Vacations with Extended Family

Can relatives of all ages travel together in bliss? Don’t give up on the dream–you can make it happen with smart planning and these tips.

You’re looking forward to time devoted to family in a great destination. The reality: toddlers, teenagers, parents, and grandparents have different schedules and agendas. Fortunately, with careful planning, anyone can orchestrate a trip with the whole clan.  

Just ask Deb Geigis Berry, founder of, a website based on her experience organizing multigenerational vacations for 14 years. The trips involve Berry, her husband, and two kids, now 11 and 14; her sister and brother-in-law; and her parents. “There’s almost a 70-year age gap between my son and my dad,” Berry says. “We’re talking decades of diversity in abilities, ages, and interests.” 

Here’s what she recommends for anyone planning a multigenerational getaway. 

Start with a meeting.

Berry kicks off summer-vacation planning with a family discussion during the winter holidays. At this meeting, the family members say what they’d like to do and spell out what they need—be it a private bathroom, a pet-free facility, or an afternoon spent kayaking. For the trip to be enjoyable, she says, everyone needs to speak up.  

Look for well-rounded destinations.

Consider everyone’s preferences when making plans on where to go. In Berry’s family, the kids prefer to be near water, while her sister and brother-in-law enjoy outdoor adventures like climbing and cycling. Her parents are content ambling around in small shops. Among Berry’s favorite destinations has been Lake Winnipesaukee in New Hampshire, which has water activities for her kids, mountains for her sister, and nearby small towns where her parents can shop and visit the library. 

Keep the focus on togetherness—but give everyone some space too.

There’s no point in going on a multigenerational vacation if everyone takes off and does his or her own thing, so early on, establish how you’ll make time to be together. Berry’s family always eats breakfast and dinner together and then does group activities in the evening. But during the day, the family divides into two or sometimes three factions based on preferred activities. “There’s a lot of mixing up between the eight people,” she says. “I might do something with my parents, brother-in-law, and sister while my husband takes the kids to the beach. Or I may go to the library with my parents while the rest of the groups goes canoeing. We typically discuss the next day’s plan the evening before.”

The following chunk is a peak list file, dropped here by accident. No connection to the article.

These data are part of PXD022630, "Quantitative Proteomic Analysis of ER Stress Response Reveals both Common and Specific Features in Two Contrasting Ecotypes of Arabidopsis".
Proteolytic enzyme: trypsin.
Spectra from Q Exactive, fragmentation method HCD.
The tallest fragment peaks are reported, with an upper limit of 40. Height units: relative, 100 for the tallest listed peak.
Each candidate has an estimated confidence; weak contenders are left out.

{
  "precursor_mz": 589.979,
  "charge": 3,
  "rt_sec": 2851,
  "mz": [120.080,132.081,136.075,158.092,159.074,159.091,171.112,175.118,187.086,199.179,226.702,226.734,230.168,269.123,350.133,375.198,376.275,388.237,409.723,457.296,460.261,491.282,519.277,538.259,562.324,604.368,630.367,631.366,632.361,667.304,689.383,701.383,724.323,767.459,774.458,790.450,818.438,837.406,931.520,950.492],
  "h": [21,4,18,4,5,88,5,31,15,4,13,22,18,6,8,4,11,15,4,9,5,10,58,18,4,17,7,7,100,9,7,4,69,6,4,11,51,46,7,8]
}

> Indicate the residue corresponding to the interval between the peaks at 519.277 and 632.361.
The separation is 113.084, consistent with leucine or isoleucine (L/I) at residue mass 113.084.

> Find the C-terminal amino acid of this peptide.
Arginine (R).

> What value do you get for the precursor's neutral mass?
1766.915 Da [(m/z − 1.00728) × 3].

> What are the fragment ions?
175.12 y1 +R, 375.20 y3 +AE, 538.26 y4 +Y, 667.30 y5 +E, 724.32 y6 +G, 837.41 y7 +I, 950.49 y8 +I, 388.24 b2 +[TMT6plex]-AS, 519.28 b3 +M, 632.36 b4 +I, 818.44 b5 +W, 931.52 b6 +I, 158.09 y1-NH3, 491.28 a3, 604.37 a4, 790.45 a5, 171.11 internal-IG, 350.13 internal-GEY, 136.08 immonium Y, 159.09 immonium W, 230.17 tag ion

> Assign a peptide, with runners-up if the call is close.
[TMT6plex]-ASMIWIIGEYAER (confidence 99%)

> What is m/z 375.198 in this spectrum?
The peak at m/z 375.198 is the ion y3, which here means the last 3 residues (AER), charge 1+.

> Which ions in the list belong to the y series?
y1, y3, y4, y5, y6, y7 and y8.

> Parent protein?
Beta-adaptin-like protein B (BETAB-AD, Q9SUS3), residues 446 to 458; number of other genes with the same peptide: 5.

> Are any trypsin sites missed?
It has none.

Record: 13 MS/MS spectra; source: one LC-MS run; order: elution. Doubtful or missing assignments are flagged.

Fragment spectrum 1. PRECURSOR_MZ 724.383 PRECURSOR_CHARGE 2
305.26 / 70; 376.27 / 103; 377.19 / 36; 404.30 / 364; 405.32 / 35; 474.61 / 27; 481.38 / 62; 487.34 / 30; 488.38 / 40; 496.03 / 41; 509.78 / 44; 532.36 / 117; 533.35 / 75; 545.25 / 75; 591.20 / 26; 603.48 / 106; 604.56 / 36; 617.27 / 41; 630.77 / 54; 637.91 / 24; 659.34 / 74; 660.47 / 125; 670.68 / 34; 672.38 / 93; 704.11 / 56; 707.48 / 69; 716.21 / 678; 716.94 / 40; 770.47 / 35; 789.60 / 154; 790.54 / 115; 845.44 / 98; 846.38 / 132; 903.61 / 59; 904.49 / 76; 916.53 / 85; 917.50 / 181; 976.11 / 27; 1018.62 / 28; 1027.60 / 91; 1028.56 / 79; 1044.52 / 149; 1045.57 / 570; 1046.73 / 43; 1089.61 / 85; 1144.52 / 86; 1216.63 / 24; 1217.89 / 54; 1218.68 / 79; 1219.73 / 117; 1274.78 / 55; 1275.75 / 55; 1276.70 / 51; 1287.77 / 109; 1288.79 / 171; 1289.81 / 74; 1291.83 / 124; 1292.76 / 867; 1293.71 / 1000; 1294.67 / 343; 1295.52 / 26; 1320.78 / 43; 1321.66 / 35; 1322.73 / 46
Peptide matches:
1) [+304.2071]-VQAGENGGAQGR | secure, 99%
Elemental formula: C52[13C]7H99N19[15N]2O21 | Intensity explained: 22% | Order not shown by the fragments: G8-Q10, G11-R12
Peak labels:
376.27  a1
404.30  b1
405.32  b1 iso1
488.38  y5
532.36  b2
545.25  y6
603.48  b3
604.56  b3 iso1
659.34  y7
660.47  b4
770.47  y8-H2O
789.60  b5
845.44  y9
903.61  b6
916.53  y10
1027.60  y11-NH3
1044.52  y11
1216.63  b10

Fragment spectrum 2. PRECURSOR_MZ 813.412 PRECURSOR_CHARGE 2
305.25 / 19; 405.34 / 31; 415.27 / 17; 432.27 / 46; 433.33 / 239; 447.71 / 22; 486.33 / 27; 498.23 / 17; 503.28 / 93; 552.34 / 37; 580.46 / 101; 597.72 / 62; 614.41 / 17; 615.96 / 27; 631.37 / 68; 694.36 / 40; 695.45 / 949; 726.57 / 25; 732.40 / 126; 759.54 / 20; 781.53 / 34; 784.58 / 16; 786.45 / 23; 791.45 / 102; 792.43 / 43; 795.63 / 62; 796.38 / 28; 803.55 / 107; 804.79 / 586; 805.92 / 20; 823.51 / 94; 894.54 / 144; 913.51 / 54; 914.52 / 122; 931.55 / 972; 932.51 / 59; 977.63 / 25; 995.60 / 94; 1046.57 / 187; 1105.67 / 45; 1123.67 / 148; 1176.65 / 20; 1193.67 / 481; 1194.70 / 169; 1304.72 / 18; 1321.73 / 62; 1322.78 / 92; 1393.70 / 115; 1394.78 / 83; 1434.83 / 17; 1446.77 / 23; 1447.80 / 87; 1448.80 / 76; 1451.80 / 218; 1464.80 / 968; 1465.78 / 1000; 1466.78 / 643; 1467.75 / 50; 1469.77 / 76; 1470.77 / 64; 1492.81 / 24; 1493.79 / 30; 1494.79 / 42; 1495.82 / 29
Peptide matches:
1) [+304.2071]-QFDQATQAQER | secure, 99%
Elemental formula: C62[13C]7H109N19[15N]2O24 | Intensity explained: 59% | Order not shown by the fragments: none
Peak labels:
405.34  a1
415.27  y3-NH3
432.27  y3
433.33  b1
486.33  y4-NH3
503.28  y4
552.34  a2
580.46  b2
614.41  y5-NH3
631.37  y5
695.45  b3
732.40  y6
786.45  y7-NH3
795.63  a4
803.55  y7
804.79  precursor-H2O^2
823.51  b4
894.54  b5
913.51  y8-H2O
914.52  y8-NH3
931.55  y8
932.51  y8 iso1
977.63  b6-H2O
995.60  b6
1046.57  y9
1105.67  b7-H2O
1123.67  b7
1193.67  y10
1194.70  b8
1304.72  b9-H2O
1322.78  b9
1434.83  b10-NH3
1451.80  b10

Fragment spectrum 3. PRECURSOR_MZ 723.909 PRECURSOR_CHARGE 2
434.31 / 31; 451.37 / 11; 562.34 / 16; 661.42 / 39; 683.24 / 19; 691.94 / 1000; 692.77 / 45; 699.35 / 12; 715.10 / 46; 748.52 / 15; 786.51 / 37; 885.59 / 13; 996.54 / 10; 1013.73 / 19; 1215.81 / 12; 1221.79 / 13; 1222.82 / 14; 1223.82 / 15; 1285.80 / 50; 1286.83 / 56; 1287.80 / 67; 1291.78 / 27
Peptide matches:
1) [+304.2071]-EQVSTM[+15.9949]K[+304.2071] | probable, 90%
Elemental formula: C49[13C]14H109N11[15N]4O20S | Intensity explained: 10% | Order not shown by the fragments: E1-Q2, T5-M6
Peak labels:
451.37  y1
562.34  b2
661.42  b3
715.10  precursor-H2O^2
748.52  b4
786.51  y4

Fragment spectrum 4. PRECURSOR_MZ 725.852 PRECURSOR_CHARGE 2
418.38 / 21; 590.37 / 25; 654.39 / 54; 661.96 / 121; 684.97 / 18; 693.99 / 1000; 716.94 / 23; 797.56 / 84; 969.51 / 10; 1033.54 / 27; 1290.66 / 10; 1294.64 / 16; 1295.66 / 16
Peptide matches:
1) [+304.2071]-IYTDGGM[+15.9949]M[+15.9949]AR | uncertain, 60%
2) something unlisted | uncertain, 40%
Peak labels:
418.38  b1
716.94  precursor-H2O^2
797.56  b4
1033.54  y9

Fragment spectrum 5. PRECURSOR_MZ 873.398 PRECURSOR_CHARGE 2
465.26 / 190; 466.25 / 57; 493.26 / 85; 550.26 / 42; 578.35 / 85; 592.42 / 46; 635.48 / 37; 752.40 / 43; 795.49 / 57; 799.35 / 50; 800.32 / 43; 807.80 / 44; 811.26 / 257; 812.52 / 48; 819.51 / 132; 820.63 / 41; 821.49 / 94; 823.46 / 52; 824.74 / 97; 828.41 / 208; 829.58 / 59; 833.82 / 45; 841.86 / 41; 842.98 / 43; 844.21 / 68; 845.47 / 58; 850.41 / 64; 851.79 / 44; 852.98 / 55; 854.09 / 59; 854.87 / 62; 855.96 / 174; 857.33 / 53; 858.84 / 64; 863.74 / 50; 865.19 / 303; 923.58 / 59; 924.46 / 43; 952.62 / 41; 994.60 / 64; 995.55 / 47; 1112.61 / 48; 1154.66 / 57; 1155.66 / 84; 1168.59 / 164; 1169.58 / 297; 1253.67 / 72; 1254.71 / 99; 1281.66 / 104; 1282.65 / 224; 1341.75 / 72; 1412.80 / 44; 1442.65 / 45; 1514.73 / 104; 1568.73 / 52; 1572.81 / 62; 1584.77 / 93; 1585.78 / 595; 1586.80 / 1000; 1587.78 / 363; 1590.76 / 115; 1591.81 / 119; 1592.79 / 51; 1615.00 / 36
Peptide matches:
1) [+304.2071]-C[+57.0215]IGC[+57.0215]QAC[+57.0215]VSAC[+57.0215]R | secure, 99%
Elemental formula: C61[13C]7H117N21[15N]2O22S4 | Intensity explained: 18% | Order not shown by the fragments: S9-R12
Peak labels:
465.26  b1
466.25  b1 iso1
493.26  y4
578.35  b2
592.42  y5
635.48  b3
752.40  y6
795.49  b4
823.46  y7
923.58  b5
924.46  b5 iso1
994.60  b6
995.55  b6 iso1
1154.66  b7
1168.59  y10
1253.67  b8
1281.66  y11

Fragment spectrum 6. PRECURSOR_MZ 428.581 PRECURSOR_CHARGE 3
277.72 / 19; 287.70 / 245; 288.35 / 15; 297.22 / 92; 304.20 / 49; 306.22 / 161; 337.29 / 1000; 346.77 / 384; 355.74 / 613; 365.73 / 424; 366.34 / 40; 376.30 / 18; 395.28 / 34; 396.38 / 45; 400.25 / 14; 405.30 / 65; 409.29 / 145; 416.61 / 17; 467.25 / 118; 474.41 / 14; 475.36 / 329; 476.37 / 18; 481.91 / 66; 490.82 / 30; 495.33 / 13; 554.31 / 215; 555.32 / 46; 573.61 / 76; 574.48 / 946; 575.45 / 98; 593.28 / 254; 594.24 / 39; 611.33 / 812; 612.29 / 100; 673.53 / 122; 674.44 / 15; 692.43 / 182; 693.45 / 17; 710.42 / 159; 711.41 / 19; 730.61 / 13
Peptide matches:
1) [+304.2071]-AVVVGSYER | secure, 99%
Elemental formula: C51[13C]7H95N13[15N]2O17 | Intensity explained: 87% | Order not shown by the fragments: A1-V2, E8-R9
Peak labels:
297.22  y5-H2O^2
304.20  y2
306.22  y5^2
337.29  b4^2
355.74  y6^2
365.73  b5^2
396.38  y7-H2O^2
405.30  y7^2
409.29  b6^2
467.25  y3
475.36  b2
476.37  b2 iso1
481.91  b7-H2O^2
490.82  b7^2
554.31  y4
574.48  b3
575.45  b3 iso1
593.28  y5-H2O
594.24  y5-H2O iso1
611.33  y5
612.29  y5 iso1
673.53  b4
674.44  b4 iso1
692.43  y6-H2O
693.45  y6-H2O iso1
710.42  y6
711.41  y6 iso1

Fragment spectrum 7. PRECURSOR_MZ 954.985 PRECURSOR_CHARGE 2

Learn to compromise.

You might like to sleep till noon, but your brother-in-law wants to showcase his culinary prowess at breakfast. Meet somewhere in the middle (say, you wake up a bit earlier, in time to enjoy his gourmet brunch), so you both get a little bit of what you want. 

Cater to different taste buds.

If you have a vegetarian dining alongside a meat-and-potatoes aficionado, you’ll need to find restaurants that offer variety. Check out diners, buffets, or Panera Bread® bakery-cafes. 

Create new traditions.

One of the main reasons for a multigenerational getaway is to establish new memories. Whether you play a nightly round of charades or cook Great Grandma’s favorite recipes, find rituals that everyone enjoys and build them into your outing—each year if your trips become annual events. Don’t forget to capture your memories with family photos and even a shared vacation journal.